Holding that defendant’s plea bargain was illusory, and that defense counsel’s failure to object to the scoring of OV 18 constituted ineffective assistance, the court remanded. He pled nolo contendere to “resisting or obstructing a police officer and second-offense OWI for erratically operating a motor vehicle into opposing traffic on a highway, then being hostile with police officers while they were assisting in his blood draw under a search warrant.” The trial court sentenced him to concurrent terms of 32 days in jail and 18 months’ probation for each conviction, with credit for 32 days served. On appeal, the court agreed with him that the prosecution’s agreement not to sentence him as a fourth-offense habitual offender was meaningless, and thus, the plea bargain was illusory because the amended information was not timely filed. “The purported sole benefit of defendant’s plea agreement was the prosecution’s promise to dismiss the habitual-offender notice if defendant pleaded nolo contendere; however, that benefit was illusory because the prosecution was disallowed by law to seek sentence enhancement. Defendant was misinformed and did not receive the value he thought he was receiving.” In fact, he did not receive any “benefit from the bargain.” As such, his “plea of nolo contendere cannot be considered voluntarily and understandingly tendered.” Thus, the court concluded that he “did not receive the effective assistance of counsel in the plea-bargaining process.” It also agreed with his claim that defense counsel was ineffective for failing to object to the scoring of OV 18, noting that such an objection “would have been successful and defense counsel’s failure to oppose the score was so deficient that it fell below the objective standard of reasonableness.” Further, because an objection would have more likely than not resulted in 0 points being scored for OV 18, “reducing defendant’s OV score from 30 to 10 points and resulting in a reduction in the minimum sentencing guidelines range from 0 to 11 months to 0 to 9 months, . . . there is a reasonable probability that defense counsel’s deficient performance prejudiced defendant.”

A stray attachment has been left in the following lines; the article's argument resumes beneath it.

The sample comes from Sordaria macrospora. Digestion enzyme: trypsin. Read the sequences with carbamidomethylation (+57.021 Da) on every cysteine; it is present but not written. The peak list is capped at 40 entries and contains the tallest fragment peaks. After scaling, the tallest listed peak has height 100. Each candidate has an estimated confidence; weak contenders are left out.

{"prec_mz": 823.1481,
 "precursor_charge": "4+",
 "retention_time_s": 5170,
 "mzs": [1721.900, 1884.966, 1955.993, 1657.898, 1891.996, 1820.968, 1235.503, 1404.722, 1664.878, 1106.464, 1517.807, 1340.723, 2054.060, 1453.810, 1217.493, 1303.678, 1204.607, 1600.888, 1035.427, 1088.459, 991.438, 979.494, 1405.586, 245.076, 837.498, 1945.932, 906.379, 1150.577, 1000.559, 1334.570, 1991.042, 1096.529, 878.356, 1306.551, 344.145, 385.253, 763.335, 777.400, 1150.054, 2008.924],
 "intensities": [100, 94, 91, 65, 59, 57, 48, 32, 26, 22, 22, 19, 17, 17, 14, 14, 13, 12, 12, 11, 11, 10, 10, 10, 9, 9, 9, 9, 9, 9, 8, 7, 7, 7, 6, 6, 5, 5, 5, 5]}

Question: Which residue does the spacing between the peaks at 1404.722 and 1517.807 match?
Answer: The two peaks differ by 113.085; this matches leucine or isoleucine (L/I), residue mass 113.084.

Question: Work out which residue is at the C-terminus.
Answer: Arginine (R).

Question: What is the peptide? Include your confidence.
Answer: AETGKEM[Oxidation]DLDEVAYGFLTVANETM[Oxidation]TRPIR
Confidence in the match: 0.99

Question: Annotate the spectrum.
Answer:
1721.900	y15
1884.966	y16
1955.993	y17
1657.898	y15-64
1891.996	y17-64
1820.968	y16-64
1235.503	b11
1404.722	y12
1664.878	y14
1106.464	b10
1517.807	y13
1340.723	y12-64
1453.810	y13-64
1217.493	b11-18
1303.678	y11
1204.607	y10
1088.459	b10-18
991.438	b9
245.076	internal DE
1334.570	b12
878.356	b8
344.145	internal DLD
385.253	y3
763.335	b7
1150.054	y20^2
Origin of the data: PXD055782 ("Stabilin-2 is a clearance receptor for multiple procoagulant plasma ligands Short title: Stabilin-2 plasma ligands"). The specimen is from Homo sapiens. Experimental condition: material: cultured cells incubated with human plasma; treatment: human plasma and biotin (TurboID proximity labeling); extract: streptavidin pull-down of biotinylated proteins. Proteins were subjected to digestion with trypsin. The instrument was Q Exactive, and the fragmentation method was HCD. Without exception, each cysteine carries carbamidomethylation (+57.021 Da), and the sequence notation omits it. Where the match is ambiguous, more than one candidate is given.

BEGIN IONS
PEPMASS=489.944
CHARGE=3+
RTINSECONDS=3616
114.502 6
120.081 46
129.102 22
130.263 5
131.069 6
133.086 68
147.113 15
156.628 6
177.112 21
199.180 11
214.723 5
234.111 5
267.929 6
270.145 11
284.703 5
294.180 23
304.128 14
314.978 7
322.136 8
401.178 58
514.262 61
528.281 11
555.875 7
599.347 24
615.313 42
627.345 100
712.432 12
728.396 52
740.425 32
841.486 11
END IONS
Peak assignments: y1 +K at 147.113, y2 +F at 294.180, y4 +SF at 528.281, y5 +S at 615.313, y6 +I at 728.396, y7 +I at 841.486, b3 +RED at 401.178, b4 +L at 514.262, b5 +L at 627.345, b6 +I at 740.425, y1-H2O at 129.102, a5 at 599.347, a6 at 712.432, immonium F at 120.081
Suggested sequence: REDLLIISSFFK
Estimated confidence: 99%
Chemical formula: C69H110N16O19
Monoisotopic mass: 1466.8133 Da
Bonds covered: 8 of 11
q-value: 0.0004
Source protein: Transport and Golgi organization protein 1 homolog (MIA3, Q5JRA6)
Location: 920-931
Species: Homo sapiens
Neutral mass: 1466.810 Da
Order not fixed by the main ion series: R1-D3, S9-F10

Full Text Opinion

    Full Text Opinion

    e-Journal #: 73978
    Case: People v. King
    Court: Michigan Court of Appeals ( Unpublished Opinion )
    Judges: Per Curiam – Jansen and Borrello; Concurrence – Swartzle
    Issues:

    Waiver of counsel; People v. Anderson; MCR 6.005(D); People v. Russell; The right to self-representation; Faretta v. California; Requirement that a waiver be knowing, voluntary, & intelligent; Iowa v. Tovar; Plain error review; People v. Carines; Whether defendant suffered a complete deprivation of counsel; Purpose of the guarantee of the right to counsel; Johnson v. Zerbst; Effect of a pro se defendant’s inviting or agreeing to any substantial participation by counsel; McKaskle v. Wiggins; An agreement under People v. Cobbs

    Summary: